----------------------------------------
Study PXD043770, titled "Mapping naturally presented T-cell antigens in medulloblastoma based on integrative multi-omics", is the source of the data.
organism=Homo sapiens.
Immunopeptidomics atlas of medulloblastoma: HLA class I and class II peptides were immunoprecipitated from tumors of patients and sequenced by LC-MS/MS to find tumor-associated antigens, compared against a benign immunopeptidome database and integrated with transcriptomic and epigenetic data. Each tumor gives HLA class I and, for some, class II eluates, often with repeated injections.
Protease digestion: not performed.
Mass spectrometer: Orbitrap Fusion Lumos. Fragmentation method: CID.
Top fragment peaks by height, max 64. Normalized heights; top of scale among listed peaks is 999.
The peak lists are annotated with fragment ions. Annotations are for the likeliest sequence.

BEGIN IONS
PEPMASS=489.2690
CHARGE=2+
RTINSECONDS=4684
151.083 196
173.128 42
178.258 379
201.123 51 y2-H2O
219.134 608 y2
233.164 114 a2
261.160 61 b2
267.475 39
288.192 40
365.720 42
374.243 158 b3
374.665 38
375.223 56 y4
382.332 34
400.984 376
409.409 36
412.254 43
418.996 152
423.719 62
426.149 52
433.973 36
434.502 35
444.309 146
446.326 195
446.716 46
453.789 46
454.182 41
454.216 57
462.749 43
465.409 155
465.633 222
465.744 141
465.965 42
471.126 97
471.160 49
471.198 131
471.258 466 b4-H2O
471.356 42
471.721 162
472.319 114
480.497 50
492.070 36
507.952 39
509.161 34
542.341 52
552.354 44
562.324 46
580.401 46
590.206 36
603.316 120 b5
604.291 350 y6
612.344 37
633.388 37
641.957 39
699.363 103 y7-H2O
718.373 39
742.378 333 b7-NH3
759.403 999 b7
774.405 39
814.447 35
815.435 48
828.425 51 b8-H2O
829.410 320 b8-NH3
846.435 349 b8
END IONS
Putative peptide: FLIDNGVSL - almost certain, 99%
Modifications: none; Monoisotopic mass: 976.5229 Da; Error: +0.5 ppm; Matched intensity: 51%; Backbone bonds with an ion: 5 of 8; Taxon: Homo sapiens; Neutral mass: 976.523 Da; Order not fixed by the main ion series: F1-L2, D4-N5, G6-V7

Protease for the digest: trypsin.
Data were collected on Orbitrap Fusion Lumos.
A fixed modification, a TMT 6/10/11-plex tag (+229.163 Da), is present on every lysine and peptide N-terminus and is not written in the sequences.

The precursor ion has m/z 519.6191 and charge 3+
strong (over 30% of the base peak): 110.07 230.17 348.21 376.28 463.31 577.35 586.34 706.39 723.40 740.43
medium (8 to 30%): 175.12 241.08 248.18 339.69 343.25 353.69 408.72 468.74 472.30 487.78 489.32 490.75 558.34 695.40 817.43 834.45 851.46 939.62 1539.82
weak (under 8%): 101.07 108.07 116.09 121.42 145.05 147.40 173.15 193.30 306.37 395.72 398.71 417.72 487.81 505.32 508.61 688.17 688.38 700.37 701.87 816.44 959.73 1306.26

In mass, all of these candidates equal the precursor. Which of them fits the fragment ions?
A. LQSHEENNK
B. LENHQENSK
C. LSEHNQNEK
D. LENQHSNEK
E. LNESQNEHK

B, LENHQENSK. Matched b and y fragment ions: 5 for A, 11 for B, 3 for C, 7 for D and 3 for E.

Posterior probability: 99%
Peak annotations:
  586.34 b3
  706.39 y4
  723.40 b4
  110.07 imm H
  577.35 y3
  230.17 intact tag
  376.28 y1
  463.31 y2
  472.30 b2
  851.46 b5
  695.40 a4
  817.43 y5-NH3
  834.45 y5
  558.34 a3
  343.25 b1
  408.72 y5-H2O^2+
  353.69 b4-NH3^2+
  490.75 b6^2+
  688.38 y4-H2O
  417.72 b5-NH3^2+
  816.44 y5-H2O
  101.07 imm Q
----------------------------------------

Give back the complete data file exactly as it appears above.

Study PXD043770, titled "Mapping naturally presented T-cell antigens in medulloblastoma based on integrative multi-omics", is the source of the data.
organism=Homo sapiens.
Immunopeptidomics atlas of medulloblastoma: HLA class I and class II peptides were immunoprecipitated from tumors of patients and sequenced by LC-MS/MS to find tumor-associated antigens, compared against a benign immunopeptidome database and integrated with transcriptomic and epigenetic data. Each tumor gives HLA class I and, for some, class II eluates, often with repeated injections.
Protease digestion: not performed.
Mass spectrometer: Orbitrap Fusion Lumos. Fragmentation method: CID.
Top fragment peaks by height, max 64. Normalized heights; top of scale among listed peaks is 999.
The peak lists are annotated with fragment ions. Annotations are for the likeliest sequence.

BEGIN IONS
PEPMASS=489.2690
CHARGE=2+
RTINSECONDS=4684
151.083 196
173.128 42
178.258 379
201.123 51 y2-H2O
219.134 608 y2
233.164 114 a2
261.160 61 b2
267.475 39
288.192 40
365.720 42
374.243 158 b3
374.665 38
375.223 56 y4
382.332 34
400.984 376
409.409 36
412.254 43
418.996 152
423.719 62
426.149 52
433.973 36
434.502 35
444.309 146
446.326 195
446.716 46
453.789 46
454.182 41
454.216 57
462.749 43
465.409 155
465.633 222
465.744 141
465.965 42
471.126 97
471.160 49
471.198 131
471.258 466 b4-H2O
471.356 42
471.721 162
472.319 114
480.497 50
492.070 36
507.952 39
509.161 34
542.341 52
552.354 44
562.324 46
580.401 46
590.206 36
603.316 120 b5
604.291 350 y6
612.344 37
633.388 37
641.957 39
699.363 103 y7-H2O
718.373 39
742.378 333 b7-NH3
759.403 999 b7
774.405 39
814.447 35
815.435 48
828.425 51 b8-H2O
829.410 320 b8-NH3
846.435 349 b8
END IONS
Putative peptide: FLIDNGVSL - almost certain, 99%
Modifications: none; Monoisotopic mass: 976.5229 Da; Error: +0.5 ppm; Matched intensity: 51%; Backbone bonds with an ion: 5 of 8; Taxon: Homo sapiens; Neutral mass: 976.523 Da; Order not fixed by the main ion series: F1-L2, D4-N5, G6-V7

Protease for the digest: trypsin.
Data were collected on Orbitrap Fusion Lumos.
A fixed modification, a TMT 6/10/11-plex tag (+229.163 Da), is present on every lysine and peptide N-terminus and is not written in the sequences.

The precursor ion has m/z 519.6191 and charge 3+
strong (over 30% of the base peak): 110.07 230.17 348.21 376.28 463.31 577.35 586.34 706.39 723.40 740.43
medium (8 to 30%): 175.12 241.08 248.18 339.69 343.25 353.69 408.72 468.74 472.30 487.78 489.32 490.75 558.34 695.40 817.43 834.45 851.46 939.62 1539.82
weak (under 8%): 101.07 108.07 116.09 121.42 145.05 147.40 173.15 193.30 306.37 395.72 398.71 417.72 487.81 505.32 508.61 688.17 688.38 700.37 701.87 816.44 959.73 1306.26

In mass, all of these candidates equal the precursor. Which of them fits the fragment ions?
A. LQSHEENNK
B. LENHQENSK
C. LSEHNQNEK
D. LENQHSNEK
E. LNESQNEHK

B, LENHQENSK. Matched b and y fragment ions: 5 for A, 11 for B, 3 for C, 7 for D and 3 for E.

Posterior probability: 99%
Peak annotations:
  586.34 b3
  706.39 y4
  723.40 b4
  110.07 imm H
  577.35 y3
  230.17 intact tag
  376.28 y1
  463.31 y2
  472.30 b2
  851.46 b5
  695.40 a4
  817.43 y5-NH3
  834.45 y5
  558.34 a3
  343.25 b1
  408.72 y5-H2O^2+
  353.69 b4-NH3^2+
  490.75 b6^2+
  688.38 y4-H2O
  417.72 b5-NH3^2+
  816.44 y5-H2O
  101.07 imm Q